Well, it's working. I am writing a few libraries, and I am writing three games using it.
Scroogle: a dumb boggle/scrabble mixture
Nameless1: The bejeweled clone
Nameless2: A crafty-compatible chessboard
Since I have abstracted stuff like pieces, squares, and such, these games are quite small in size, which means easy to implement!
For example, scroogle can keep score, use a dictionary for word validation, replace used tiles with new ones, so it's basically complete.
It's under 200 lines of code.
The chess game is, again, almost complete, except for stuff like saving games, or board edition, but you can play ( it can't tell if you win or lose and has no timer, though ;-)
It's 210 lines of code (the crafty interface is 70).
Why am I mentioning this? Well, I think that if I ever make this good enough to release it, developing simple games for KDE will become much easier.
And those games will be a 80KB download, including art.
That would be good, wouldn't it? But...
... if you are thinking of writing a game, I need your help. I want you to try using this, so I can figure out if it's good or how it should be changed!
Please contact me if you know a little PyQt and want to write games!
Yesterday I was talking with Rosario, and we had a strange argument. She said I was not in touch with my feminine side, and that she didn't like that.
To which I replied I don't have a feminine side.
Of course that caused a reply of "you do, but you are not in touch with it" and whatever. I asked her what my feminine side is supposed to be, and she mentioned that it was the part of me where I could find my feelings and some other things.
To that, I say, nyah nyah!
The idea that just because I have a certain kind of chromosomes, in order to find my feelings I must have a side that's "feminine", I say that's just propaganda.
I am a guy. I am masculine. I cry whenever I watch the end of Forrest Gump, The part of me that's crying is not some feminine side. It's my masculine side. I cry masculine tears, because a movie triggers some response in my very masculine feelings.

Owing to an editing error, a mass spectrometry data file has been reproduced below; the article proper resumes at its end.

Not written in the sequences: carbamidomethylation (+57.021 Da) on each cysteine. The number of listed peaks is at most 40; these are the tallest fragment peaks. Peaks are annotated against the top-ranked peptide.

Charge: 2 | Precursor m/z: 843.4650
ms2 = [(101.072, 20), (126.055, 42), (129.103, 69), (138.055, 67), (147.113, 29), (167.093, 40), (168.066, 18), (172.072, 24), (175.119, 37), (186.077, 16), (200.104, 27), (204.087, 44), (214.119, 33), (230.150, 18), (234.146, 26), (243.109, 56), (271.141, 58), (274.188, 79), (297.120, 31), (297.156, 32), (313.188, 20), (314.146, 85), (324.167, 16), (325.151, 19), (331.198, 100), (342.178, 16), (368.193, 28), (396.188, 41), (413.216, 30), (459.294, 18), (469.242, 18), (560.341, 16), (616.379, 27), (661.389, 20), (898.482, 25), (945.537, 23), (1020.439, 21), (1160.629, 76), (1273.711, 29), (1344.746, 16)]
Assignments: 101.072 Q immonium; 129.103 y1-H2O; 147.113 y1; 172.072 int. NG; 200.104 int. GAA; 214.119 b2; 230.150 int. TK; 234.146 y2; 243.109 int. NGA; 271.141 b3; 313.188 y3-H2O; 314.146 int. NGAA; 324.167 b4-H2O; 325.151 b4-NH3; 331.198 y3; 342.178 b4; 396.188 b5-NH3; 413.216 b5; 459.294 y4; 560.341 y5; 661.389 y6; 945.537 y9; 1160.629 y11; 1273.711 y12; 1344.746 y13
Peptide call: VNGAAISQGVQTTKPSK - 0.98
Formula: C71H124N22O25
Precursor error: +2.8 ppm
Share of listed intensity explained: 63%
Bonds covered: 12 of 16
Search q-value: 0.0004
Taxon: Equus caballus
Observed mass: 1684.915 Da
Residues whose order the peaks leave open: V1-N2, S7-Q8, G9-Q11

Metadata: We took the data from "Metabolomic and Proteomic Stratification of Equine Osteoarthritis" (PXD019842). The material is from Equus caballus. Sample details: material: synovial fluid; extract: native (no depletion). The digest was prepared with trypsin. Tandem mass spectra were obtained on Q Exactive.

If I were to tell a woman that she has to get in touch with her masculine side so she can, say, drive a car better, I would be called a chauvinist pig. And correctly.
The idea, I suppose, is that her feminine side can drive just fine. Well, my masculine side can cry on movies, and fall in love, and miss my mom, and pet my cat just fine, thank you very much.
So, I don't have a feminine side Rosario, it's just my other masculine side, and he loves you too.
I wrote a little spreadsheet thingie a few days ago. 
Of course, it's a toy, not the real thing at all, but it was a nice hack, since it is a real, recalculating, extensible, dependency-checking, loop-avoiding spreadsheet engine in about 50 lines of code.
That's because I was using Python, which is a seriously cool language to write that kind of thing in, since all you have to do to evaluate an expression is call eval() on it.
Sure, that's nice, but the real core of the spreadsheet engine was that you could also create a dictionary-like object that recalculated on-demand its contents.
That way, when you ask for sheet['a1'], custom code goes to see what a1 has in it (a formula), calculates it if needed, and maybe trigger a few extra recalculations if another cell depends on a1.